Should Cinemas Offer A Refund If You Disliked The Film?

It’s time to look into whether cinemas should offer a refund if you watched a movie you didn’t like in their establishment. It’s a tricky conversation to have and John Barrowman is kind of to blame for it coming up again.

The actor John Barrowman caused an uproar over social media over the weekend in a now taken down video (which Barrowman now claims the tweet has been “deleted and [he] doesn’t know why”).

In the video which you can now see here courtesy of The Mirror, Barrowman hits out at the director M. Night Shyamalan and his latest film Old

Stating he watched the film for two hours and it was “sh**e” the actor who was paid a reported £600,000 for an appearance in the British reality series I’m A Celebrity proudly boasted he demanded a refund from the cinema as a result.

The cinema chain he watched it in is unknown but in the video, he posted to Twitter to his 500k followers that he was told refunds are only given out usually within the first 30 minutes.

But he emphatically with a smile announces he got a refund anyway.

Is John Barrowman right? Should cinemas offer a refund if you didn’t like the film?


Credit: Universal Pictures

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Social media and many in the industry hit out at Barrowman for being unprofessional and disingenuous to Shyamalan and the entire cast and crew of Old in his video for his comments.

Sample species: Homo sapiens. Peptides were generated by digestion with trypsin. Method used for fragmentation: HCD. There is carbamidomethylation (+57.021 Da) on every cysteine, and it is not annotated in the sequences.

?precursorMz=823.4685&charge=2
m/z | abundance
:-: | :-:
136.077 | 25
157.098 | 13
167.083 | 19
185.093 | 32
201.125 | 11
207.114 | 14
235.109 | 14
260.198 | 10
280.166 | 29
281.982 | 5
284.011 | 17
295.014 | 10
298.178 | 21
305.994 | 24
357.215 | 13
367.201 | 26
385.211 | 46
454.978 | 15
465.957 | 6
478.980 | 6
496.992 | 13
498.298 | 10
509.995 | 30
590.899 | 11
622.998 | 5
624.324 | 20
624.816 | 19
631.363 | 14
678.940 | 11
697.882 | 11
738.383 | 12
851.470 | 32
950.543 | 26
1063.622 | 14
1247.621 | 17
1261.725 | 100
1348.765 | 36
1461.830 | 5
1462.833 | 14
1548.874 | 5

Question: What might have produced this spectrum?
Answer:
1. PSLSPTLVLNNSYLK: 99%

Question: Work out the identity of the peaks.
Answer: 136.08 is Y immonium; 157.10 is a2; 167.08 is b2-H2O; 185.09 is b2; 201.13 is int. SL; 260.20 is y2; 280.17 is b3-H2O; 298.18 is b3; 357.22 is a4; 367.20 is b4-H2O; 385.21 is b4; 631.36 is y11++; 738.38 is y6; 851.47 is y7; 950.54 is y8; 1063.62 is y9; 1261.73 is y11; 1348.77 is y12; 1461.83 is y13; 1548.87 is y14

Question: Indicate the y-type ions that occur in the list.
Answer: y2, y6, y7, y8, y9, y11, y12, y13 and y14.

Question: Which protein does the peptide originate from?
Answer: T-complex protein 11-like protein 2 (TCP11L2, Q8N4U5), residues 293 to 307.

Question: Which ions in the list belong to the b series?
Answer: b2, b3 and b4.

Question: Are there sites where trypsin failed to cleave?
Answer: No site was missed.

Whilst critique of a film will never be unexpected, it is very rare for a performer of the industry to openly explicitly critique a theatrical film during its releases quite like Barrowman.

Further critique came from demanding a refund after watching a film for 2 hours.

Was he right to demand a refund?

Unbeknown to the general public, cinema chains often allow a refund if a customer isn’t enjoying the film, sort of an unwritten rule within the first 15-30 minutes.

However, this is always discretionary as at the end of the day you’ve chosen to see the film and the Cinema can hardly be held responsible if you don’t enjoy it.

This is completely different to a faulty product, or perhaps a screening of a movie that encounters audio or visual errors during the performance.

You wouldn’t expect a refund from purchasing a game you didn’t end up enjoying or a DVD.

Or would you?

Was John Barrowman right, or was he wrong?

We’d love to hear from you in the comments below.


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